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That 2 days!! I bet 1 hour with SS pins or shreds would blow your mind. In all seriousness, maybe your vibratory tumbler isn't working properly? Could it be making the noise and not really moving much?
There have been times I've attempted to clean too many cases and the results were poor. I've always tumbled a bit more than 1 hour. but unless I forgot they were in the tumbler, far less than 44 hours. I always throw in a couple dryer sheets cut into quarters. They seem to cut down the dust and assist the media in removing any tarnish from the brass. If in doubt start your tumbler with the lid off and watch how fast the cases circle through the media. If they aren't moving or moving too slow they are not cleaning.

My $0.02
Grumpy
 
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Discussion Starter · #34 ·
That 2 days!! I bet 1 hour with SS pins or shreds would blow your mind. In all seriousness, maybe your vibratory tumbler isn't working properly? Could it be making the noise and not really moving much?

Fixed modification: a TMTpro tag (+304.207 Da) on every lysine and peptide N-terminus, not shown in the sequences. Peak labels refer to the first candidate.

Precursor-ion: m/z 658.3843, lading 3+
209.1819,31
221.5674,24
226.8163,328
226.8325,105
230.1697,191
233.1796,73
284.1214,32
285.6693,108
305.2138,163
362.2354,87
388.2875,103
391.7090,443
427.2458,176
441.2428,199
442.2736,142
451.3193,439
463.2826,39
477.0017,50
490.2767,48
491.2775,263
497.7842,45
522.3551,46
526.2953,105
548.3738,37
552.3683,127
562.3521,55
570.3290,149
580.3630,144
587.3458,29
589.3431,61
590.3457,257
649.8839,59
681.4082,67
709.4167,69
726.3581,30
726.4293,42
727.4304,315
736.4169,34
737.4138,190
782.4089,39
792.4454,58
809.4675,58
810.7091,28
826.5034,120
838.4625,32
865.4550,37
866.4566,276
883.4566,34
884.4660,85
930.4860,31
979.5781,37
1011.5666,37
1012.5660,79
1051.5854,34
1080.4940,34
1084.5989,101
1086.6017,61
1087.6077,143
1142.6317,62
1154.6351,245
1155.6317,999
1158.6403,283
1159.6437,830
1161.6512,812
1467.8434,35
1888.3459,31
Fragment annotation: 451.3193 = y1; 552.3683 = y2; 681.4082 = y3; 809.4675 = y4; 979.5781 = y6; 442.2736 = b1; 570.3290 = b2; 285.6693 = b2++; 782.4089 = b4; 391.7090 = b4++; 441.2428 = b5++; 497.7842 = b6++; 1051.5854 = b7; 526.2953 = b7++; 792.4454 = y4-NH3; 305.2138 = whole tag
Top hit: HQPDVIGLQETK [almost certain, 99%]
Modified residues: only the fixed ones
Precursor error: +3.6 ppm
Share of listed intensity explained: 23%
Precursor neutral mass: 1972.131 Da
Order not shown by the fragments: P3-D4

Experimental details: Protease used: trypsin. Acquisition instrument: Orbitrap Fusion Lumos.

No, I just forgot about it. :)
 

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Discussion Starter · #35 ·
To follow up, the cases came out really clean and shiny after that long tumble. The tumbler is working well, and the medium, fine ground walnut shells, is pretty clean. I added Lyman Turbo Brite case cleaner, about a capful, and a spritz of distilled water for luck.

The only defect is that in the very bottom of the cases there's some black powder residue remaining.

609858


609859
 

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To follow up, the cases came out really clean and shiny after that long tumble. The tumbler is working well, and the medium, fine ground walnut shells, is pretty clean. I added Lyman Turbo Brite case cleaner, about a capful, and a spritz of distilled water for luck.

The only defect is that in the very bottom of the cases there's some black powder residue remaining.

View attachment 609858

View attachment 609859
I have a Lee ss set up with a universal decapping die. All of my range brass goes in a box (5.56, Grendel, 9mm, 44 and 45) I decapp everything when full and sort. Then caliber specific goes in the sonic cleaner with some RCBS concentrate. Rinse in hot and dry in the sun. or kitchen LOL multiple cleanings between rinse outs. Brass clean, primer pockets clean and dies clean. Easy cheesy. Prime by hand with a RCBS Load on a T7 press with multiple turrets always set up. I need another turret but no backorder everywhere I have looked.